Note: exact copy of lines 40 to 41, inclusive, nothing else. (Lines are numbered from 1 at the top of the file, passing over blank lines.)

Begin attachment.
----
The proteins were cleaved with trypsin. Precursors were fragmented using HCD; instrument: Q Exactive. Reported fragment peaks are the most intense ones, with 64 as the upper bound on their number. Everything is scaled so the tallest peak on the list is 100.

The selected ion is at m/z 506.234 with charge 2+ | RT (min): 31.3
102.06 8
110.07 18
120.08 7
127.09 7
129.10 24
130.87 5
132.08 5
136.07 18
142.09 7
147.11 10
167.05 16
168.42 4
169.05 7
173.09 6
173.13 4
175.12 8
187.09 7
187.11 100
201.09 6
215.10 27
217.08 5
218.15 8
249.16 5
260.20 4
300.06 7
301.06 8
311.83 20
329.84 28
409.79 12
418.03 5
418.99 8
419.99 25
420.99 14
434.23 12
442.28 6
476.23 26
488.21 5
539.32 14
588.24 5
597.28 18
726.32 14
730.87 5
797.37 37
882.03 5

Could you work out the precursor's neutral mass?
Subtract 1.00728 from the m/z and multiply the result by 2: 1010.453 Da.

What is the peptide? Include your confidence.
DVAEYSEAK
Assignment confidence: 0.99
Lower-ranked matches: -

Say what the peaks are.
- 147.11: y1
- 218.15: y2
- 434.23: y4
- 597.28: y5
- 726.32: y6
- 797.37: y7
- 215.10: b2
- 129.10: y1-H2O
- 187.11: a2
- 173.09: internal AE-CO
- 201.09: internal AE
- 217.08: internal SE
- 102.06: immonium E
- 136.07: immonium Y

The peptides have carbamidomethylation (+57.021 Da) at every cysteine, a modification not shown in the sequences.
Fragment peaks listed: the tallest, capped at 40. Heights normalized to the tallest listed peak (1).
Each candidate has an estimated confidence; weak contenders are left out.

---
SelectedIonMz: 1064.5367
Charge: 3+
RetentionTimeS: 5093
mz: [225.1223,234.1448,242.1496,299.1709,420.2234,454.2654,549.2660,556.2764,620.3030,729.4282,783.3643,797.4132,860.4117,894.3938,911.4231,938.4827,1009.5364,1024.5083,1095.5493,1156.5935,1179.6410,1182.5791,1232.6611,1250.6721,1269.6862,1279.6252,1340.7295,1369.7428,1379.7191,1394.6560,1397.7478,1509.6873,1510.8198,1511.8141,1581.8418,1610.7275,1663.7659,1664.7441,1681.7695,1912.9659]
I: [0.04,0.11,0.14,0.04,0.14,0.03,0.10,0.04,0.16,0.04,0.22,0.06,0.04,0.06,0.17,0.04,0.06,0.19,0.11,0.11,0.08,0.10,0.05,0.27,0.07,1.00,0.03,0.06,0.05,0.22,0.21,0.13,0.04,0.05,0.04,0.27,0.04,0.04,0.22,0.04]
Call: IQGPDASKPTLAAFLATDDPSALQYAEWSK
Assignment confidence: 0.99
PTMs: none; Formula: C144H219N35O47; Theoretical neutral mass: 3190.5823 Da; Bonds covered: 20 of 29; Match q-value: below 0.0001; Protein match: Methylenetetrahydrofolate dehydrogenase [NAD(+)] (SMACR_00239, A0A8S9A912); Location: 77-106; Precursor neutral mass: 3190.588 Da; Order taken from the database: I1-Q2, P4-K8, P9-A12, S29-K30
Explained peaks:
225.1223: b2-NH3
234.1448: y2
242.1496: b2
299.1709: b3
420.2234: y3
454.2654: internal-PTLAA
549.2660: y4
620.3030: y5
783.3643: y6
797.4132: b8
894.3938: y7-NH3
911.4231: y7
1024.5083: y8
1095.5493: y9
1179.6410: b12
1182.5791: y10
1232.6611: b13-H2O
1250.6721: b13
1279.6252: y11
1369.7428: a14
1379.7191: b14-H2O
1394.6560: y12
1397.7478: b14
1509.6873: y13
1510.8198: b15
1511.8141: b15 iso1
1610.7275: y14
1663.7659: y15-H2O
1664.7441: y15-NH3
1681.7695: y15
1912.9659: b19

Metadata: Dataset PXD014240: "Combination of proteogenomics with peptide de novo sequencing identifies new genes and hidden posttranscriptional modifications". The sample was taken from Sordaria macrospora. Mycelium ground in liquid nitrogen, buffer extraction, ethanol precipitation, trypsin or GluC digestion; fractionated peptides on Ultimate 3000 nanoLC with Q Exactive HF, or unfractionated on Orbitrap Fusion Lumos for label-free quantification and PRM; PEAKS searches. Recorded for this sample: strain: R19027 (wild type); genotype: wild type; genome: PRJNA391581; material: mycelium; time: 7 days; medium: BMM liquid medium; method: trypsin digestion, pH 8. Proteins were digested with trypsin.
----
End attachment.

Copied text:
539.32 14
588.24 5